Long-tail keywords are simply longer, more specific keywords. They’re usually 4 words or more.
For example, “marketing software” is a short-tail keyword. One example of a long-tail keyword derived from it would be “best marketing software for small businesses.”
Long-tail keywords tend to have less search volume than short-tail keywords. However, they’re often easier to rank for since there’s less competition for them.
Despite the low search volumes, long-tail keywords can be useful if you’re only looking to attract high-quality leads that are more likely to turn into paying customers.
Another type of low-competition keyword are question keywords. These are simply keywords that are framed as questions.
For example, “What is search engine optimization?” is a question keyword.
Question keywords are often easier to rank for because they’re more specific.
5) Know Each Keyword’s Search Intent
Search intent simply refers to the reason why someone is searching for a particular keyword.
It’s important for you to know the prevalent intent behind each keyword because you’ll also know what kind of content would best answer their questions.
Some keyword research tools already show the dominant types of search intent behind each keyword.
But if you don’t have one, you can manually look up the keyword on a search engine and see the top results. This will at least give you an idea of what most searchers are looking for.
There are four main types of search intent:
- Commercial investigation
Let’s talk about them one by one.
Keywords with informational intent are those that people use when they want to learn something.
For example, if someone searches for “SEO tips,” they’re likely looking for information on how to improve their website’s ranking in search engines.
If you’re targeting informational keywords, your content should be educational in nature, not promotional. It should provide value and answer the searcher’s questions.
As a result, you can build trust with your target audience and establish yourself as an expert in your industry.
Commercial Investigation Keywords
People use commercial investigation keywords when they’re considering making a purchase but haven’t decided on a specific product or service yet.
For example, someone searching for “best CRM software” is still in the research phase. They haven’t decided which CRM software to buy yet.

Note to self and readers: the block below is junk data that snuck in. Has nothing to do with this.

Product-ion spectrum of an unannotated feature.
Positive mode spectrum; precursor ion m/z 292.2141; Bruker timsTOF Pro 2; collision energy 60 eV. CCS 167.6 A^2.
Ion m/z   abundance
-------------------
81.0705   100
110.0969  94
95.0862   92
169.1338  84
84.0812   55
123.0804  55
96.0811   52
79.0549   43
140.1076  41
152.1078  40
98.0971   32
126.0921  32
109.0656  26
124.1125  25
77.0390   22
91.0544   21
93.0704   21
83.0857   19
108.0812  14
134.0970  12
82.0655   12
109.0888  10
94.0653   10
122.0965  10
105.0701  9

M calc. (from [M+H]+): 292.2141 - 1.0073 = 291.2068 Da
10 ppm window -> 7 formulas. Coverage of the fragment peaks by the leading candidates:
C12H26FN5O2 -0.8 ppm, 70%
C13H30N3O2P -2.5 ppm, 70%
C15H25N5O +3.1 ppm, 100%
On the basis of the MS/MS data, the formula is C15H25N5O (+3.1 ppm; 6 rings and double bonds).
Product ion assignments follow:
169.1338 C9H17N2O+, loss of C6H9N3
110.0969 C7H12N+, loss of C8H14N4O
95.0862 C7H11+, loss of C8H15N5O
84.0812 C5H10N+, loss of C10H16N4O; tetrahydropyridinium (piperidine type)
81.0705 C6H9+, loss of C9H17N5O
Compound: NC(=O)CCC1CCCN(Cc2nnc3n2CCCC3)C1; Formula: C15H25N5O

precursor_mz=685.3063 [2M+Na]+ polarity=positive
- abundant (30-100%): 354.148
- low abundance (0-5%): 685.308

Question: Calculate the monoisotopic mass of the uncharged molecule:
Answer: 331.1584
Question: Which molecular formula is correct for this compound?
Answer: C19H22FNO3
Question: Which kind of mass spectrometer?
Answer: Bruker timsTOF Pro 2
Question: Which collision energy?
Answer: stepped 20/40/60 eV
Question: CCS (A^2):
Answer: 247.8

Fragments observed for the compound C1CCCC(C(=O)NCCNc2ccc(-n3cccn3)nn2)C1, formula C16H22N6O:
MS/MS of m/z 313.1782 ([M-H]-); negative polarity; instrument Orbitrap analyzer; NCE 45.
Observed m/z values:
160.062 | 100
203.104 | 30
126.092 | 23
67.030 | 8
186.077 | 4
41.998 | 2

If you’re targeting commercial investigation keywords, your content should provide helpful and unbiased information about their possible options.
Sure, it would be a great place to differentiate your SaaS product from your competitors. But potential customers know if they’re reading an unfair comparison.
So whatever claim you make, be sure to back it up with proven facts and historical data (if possible).
Navigational keywords are those that people use when they’re looking for a specific website or web page.
For example, if someone types “YouTube” into the search bar, they’re looking for YouTube’s homepage.
Navigational keywords are simply just the names of the website or brand that the searcher is looking for.
If it’s your brand, there’s really no need to write new content because the searcher is already looking for your website.
Transactional keywords are those that people use when they’re ready to make a purchase.
For example, someone searching “HubSpot pricing” is likely looking to buy the software
If you’re targeting transactional keywords, you need to make sure that your pricing or sign-up page is optimized for conversions.
Your content should be clear and concise, with a strong call-to-action (CTA) that encourages the reader to take the next step.
6) Build A Keyword Funnel
There are four main stages of the funnel:
Let’s discuss keywords for these stages one by one.
Generally, potential customers in the Awareness stage haven’t heard of your SaaS product yet. They might not yet even know that they are in need of a SaaS solution yet.
But they do have questions and are looking to learn more about their problems and potential solutions.
So, generally, your informational keywords belong in the Awareness stage.
Your goal at this stage is to attract potential customers and provide valuable content. As you earn their trust, you can eventually start to promote your product in the later stages of the funnel.
At the Evaluation stage, potential customers have realized that they need a solution, and are now looking for the best option. They’re evaluating their options and trying to decide which SaaS product is the best fit for their needs.
Keywords in the Evaluation stage mainly have commercial investigation intent.
Your content should help potential customers compare their options and make an informed decision about which product is right for them.
At the Decision stage, potential customers have decided which SaaS product they want to buy. They’re now looking for information about how to sign up or purchase the product.
Decision stage keywords generally have transactional intent.
Your content should include a strong CTA that encourages potential customers to take the next step and sign up for your product.
The Delight stage is when potential customers have already purchased and are using your SaaS product.
At this stage, your goal is to provide them with content that will help them get the most out of your product and continue to be satisfied with their purchase.
This might include tutorials, case studies, user guides, etc.
So in this stage, you might want to include keywords that specifically concern your product.
You may also target question keywords related to FAQs about your SaaS product.
7) Keep Search Engine Features In Mind
Google and other search engines have certain features that can help your SaaS website and content stand out in the SERPs.
If you’re not taking advantage of these features, you’re missing out on valuable traffic.
Here are some examples of search engine features to keep in mind: